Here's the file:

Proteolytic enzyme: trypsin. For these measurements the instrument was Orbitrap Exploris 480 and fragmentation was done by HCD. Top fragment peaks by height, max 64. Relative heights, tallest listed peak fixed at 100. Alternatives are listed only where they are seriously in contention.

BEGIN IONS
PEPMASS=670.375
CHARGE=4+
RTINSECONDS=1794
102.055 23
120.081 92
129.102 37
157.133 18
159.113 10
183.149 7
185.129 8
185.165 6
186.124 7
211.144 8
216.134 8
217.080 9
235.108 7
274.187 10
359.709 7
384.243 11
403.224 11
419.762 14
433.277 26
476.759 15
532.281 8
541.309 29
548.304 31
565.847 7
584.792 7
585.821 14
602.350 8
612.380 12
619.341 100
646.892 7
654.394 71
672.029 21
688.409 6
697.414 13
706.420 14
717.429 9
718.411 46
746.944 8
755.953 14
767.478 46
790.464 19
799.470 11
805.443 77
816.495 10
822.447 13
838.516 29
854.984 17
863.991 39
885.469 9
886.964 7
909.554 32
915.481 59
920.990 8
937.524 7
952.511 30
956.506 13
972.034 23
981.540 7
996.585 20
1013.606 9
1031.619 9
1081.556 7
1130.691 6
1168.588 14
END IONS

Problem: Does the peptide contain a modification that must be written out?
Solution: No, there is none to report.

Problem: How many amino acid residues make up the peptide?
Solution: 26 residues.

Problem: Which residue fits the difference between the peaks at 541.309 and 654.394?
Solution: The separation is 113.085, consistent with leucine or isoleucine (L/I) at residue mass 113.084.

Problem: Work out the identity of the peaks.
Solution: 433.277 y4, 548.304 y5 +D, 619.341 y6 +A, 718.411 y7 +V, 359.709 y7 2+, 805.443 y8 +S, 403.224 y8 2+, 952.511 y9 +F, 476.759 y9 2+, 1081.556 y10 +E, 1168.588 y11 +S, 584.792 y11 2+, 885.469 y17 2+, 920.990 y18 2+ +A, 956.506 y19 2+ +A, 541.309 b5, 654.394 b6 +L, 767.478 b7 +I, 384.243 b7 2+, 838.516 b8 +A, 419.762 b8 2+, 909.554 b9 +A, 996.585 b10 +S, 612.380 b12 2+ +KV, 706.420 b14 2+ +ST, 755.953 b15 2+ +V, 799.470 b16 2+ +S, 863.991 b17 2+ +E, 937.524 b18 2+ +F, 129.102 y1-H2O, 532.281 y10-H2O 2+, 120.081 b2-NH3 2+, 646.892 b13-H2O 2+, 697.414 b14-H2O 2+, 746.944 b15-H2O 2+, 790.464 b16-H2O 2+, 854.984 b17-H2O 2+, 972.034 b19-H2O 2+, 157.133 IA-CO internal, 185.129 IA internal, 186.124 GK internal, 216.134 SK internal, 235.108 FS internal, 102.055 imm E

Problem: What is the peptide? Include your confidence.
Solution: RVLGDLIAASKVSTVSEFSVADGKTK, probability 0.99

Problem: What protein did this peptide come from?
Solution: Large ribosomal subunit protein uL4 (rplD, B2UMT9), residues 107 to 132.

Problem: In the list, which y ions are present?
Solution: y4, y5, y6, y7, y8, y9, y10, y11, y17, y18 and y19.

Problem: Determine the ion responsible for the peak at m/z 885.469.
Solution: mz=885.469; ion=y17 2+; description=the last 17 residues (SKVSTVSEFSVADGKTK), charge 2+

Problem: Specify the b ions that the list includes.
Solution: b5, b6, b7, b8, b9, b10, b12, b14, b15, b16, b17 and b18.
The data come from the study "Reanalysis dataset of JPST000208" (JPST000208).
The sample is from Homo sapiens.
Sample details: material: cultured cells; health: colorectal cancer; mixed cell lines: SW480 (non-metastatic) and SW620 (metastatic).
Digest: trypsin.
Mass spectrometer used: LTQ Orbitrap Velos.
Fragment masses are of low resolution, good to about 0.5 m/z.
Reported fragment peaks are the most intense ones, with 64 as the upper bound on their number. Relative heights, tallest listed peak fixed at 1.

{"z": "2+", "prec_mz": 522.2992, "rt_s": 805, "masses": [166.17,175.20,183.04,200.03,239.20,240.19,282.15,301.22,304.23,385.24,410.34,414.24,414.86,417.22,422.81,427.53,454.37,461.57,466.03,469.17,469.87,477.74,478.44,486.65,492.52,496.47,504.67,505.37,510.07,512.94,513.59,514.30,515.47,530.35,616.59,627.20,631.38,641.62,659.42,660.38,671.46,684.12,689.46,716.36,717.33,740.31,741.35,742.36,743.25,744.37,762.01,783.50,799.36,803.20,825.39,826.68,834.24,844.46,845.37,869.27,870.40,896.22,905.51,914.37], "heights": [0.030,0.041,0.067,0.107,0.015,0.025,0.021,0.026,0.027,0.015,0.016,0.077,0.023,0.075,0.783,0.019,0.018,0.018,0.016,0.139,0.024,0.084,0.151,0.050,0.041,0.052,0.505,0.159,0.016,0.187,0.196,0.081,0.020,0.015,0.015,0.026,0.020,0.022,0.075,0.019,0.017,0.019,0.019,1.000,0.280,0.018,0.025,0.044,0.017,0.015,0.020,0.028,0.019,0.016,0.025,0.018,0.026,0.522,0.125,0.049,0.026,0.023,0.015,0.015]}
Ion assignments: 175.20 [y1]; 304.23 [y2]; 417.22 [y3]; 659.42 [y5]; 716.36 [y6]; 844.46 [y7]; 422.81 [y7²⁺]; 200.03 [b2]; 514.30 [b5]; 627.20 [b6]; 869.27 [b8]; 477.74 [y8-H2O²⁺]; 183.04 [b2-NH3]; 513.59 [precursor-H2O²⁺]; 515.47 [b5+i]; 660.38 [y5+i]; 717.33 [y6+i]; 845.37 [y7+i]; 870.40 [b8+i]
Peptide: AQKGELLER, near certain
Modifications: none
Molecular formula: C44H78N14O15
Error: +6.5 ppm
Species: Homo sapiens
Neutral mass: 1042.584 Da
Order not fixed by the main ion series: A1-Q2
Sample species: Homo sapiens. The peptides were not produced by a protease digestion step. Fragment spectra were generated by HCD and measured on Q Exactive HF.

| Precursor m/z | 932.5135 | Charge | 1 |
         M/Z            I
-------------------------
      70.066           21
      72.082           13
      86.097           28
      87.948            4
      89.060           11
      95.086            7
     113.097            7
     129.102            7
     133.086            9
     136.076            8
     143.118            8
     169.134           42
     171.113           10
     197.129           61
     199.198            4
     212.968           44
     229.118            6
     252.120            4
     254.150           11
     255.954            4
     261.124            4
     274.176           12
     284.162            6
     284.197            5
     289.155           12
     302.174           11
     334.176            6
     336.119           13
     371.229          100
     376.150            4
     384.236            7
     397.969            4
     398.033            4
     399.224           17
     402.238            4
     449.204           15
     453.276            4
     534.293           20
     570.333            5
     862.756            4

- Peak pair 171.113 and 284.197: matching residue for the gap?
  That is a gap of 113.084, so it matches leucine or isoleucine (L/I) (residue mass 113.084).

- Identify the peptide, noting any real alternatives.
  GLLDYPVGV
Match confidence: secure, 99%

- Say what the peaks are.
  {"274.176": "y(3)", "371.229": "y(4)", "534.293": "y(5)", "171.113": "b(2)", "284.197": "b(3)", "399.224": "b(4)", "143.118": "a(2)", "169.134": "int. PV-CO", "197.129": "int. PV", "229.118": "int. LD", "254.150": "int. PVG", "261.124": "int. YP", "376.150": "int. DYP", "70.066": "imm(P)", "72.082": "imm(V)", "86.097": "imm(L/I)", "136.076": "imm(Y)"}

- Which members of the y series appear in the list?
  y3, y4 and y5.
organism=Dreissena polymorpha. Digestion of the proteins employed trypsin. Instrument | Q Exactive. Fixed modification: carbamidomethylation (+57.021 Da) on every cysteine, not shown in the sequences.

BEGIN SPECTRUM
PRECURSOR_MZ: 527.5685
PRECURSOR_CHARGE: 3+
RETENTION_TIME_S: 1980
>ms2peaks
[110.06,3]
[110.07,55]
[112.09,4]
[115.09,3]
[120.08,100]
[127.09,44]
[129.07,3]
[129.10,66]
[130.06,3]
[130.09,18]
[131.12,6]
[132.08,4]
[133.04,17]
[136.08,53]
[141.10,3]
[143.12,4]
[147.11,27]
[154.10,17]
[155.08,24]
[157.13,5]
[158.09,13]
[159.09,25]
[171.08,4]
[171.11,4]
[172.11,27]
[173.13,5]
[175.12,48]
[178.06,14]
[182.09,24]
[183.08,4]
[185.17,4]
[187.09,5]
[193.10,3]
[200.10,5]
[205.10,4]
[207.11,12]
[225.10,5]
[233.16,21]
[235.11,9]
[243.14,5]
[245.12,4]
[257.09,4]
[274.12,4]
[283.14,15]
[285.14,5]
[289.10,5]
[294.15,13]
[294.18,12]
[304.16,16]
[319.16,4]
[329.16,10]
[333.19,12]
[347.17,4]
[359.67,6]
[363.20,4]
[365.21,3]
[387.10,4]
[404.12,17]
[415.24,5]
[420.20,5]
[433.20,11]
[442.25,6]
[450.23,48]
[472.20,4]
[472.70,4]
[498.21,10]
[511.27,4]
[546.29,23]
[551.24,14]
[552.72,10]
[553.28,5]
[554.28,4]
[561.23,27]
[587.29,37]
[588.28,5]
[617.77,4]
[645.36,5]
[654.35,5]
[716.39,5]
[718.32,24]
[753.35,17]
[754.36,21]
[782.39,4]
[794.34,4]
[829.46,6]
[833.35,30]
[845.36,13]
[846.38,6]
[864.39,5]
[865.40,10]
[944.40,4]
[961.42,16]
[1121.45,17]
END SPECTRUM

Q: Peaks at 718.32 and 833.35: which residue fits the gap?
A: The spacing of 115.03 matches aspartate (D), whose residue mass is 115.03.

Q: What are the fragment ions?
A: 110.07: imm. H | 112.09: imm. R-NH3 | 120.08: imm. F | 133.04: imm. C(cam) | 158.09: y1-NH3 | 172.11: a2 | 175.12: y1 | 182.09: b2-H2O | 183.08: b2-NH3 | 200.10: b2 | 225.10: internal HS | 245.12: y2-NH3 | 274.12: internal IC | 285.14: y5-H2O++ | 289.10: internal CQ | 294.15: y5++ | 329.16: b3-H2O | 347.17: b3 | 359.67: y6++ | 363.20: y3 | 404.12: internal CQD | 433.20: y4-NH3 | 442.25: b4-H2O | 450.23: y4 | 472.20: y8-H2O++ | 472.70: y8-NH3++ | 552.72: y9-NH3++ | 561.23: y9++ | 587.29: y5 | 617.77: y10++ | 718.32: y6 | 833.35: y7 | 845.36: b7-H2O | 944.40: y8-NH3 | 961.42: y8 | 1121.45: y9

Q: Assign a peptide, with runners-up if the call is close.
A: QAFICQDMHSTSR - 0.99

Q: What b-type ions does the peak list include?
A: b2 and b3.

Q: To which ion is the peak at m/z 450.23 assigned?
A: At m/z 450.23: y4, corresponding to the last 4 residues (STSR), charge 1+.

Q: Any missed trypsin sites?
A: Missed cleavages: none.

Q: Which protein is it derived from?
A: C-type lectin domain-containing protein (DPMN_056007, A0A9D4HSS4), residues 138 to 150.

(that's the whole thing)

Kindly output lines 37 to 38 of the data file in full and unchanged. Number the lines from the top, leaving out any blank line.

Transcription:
672.029 21
688.409 6